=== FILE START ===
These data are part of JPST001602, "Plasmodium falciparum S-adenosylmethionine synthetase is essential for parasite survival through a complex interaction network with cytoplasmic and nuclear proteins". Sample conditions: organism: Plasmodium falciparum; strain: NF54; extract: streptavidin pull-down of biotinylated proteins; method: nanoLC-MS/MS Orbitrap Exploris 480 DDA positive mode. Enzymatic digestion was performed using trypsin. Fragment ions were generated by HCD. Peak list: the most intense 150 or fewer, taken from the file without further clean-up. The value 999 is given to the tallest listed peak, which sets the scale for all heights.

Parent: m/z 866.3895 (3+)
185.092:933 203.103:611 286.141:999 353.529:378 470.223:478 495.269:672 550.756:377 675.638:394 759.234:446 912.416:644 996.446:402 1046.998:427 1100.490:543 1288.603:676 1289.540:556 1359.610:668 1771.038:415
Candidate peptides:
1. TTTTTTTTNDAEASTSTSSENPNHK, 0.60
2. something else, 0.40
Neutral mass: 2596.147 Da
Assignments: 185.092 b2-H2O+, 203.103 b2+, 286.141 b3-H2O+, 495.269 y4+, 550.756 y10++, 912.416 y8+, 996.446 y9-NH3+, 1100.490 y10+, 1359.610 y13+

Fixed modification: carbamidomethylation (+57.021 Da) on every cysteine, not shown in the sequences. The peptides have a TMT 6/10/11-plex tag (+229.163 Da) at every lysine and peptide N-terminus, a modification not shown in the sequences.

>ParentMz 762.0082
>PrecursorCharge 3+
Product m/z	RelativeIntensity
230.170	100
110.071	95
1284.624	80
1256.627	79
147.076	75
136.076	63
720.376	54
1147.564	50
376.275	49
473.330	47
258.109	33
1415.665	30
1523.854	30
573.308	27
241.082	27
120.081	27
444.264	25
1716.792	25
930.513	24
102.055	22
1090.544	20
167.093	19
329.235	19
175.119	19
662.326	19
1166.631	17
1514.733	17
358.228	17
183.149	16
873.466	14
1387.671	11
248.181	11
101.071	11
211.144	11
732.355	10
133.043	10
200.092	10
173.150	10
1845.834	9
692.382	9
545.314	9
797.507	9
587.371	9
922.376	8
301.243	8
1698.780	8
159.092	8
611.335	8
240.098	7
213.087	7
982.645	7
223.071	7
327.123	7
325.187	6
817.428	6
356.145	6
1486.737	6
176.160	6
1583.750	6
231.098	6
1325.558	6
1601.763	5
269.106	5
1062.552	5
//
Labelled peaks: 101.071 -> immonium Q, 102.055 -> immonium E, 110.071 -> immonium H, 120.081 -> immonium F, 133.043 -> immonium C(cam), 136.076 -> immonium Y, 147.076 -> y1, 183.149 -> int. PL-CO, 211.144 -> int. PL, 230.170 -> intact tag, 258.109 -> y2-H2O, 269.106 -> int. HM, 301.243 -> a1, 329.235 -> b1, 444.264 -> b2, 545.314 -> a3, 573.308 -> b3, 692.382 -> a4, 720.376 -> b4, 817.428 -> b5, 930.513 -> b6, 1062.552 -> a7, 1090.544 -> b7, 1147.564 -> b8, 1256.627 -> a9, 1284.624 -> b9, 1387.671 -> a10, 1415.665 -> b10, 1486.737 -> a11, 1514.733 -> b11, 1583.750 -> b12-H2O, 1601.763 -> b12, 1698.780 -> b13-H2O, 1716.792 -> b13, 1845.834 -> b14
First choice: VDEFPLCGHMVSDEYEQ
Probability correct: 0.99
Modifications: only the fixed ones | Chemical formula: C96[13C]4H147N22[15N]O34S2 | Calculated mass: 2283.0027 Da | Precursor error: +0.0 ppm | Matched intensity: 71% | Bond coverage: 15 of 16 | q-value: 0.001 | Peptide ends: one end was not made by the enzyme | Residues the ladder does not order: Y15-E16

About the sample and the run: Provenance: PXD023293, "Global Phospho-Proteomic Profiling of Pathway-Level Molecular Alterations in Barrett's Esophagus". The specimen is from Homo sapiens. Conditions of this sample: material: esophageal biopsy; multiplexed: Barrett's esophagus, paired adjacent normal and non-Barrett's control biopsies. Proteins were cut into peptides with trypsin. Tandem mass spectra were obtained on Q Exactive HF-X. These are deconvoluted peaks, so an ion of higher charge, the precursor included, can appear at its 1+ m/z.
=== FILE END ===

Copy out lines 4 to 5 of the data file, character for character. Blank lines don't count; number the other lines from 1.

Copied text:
Candidate peptides:
1. TTTTTTTTNDAEASTSTSSENPNHK, 0.60